Google Launches its Fashion Line, Supports Budding Designers

.

Google Launches its Fashion Line

Google has gone techno-chic, unveiling fashion designs inspired by the internet giant. The company also supports emerging fashion designers through an annual competition.

An "old-fashioned magnifying glass pendant" priced at $US200 was reported to be on sale online at googlestore. com, along with a $US300 knit scarf in the firm's trademark colors and "peace" t-shirts for $US85.

The pieces were the creations of budding designers who last year were asked to come up with "one-of-a-kind" items inspired in some way by Google, whether it be the firm's colors, technology or mission.

Google's VP of search and user experience Marissa Meyer is widely famous for her impeccable fashion sense as much as for the planned approach she takes to any variation to the homepage or other parts of the search engine.

Also, the designs supported from an annual fund-raising event by fashion magazine Vogue and the Council of Fashion Designers of America (CFDA).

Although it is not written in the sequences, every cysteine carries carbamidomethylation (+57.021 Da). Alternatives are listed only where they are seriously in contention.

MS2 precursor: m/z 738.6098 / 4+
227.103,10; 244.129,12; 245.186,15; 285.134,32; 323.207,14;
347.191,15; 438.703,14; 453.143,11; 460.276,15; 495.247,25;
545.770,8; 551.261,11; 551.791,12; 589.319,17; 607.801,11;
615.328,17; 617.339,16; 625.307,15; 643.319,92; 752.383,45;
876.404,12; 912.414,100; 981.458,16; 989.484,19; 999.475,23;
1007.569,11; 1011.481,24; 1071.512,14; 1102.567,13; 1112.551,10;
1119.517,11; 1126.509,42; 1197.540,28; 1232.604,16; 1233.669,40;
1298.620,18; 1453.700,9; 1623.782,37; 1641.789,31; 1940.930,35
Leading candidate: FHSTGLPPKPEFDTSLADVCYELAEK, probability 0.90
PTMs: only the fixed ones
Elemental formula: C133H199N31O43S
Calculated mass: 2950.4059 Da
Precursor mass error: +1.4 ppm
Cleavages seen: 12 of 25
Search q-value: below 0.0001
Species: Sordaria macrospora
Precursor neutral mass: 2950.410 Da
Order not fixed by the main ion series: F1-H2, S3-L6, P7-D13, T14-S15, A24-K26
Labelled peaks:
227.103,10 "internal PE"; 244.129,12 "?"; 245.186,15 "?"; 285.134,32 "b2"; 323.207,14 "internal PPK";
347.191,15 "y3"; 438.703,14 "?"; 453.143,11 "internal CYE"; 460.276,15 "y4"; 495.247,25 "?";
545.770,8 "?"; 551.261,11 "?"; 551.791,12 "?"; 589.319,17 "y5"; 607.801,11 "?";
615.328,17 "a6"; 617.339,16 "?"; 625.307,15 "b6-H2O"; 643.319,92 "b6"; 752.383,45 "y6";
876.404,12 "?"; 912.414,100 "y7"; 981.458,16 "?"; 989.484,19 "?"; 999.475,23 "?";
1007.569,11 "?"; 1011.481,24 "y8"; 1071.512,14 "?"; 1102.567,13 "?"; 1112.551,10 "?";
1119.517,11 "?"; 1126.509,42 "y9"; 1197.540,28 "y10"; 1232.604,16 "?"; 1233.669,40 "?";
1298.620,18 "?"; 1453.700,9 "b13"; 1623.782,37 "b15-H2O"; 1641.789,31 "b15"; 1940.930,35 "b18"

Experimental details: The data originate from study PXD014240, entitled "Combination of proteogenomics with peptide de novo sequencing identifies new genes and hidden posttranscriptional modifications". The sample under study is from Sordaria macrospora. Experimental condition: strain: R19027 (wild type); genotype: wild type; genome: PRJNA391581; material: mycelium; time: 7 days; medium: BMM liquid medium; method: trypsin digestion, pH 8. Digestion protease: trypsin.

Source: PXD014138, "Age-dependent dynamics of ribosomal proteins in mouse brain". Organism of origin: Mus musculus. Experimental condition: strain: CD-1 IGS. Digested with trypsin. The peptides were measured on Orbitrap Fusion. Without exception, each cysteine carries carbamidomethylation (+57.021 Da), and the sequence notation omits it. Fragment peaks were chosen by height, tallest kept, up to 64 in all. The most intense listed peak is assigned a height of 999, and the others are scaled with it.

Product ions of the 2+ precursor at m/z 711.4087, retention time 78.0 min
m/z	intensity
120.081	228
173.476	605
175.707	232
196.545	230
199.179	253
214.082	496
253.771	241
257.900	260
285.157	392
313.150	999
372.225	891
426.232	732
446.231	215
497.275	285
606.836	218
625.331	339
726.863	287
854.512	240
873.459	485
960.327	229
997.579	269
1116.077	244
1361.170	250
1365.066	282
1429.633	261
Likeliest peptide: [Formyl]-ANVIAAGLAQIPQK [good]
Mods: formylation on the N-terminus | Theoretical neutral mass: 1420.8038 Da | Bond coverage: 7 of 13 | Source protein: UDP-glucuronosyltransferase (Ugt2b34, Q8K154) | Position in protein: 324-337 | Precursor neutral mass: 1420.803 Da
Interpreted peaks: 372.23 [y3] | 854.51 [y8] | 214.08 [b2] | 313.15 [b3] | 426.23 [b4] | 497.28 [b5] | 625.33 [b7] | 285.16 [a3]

Google product marketing manager Michaela Prescott said in a blog post, "While we loved seeing fashion meet iGoogle, we wanted to see these pieces in person - and wear them!".

Google had its favorite designs customized for elite people and will have them available for purchase for a restricted period of time, according to Prescott.


Latest News

Apple releases new app for Apple TV --- ‘iBooks StoryTime’
Al Gore wants to work with Trump to tackle climate change
Martian show home opened at London’s Royal Observatory
Apple officially starts selling refurbished versions of previous iPhones
Google Capital re-branded as ‘CapitalG;’ Snapchat added to its list of investmen
Facebook
White House’s plans for "digital transition" between Obama administration and ne
Microsoft's first desktop computer --- ‘Surface Studio’
Professor writes ‘prank’ physics paper using iOS autocomplete
Twitter plans to shrink its workforce by about 8%
Elon Musk talks about SpaceX’s plans to test ITS’ huge fuel tank at sea
Hackers cut access to some of the world's best known websites on Friday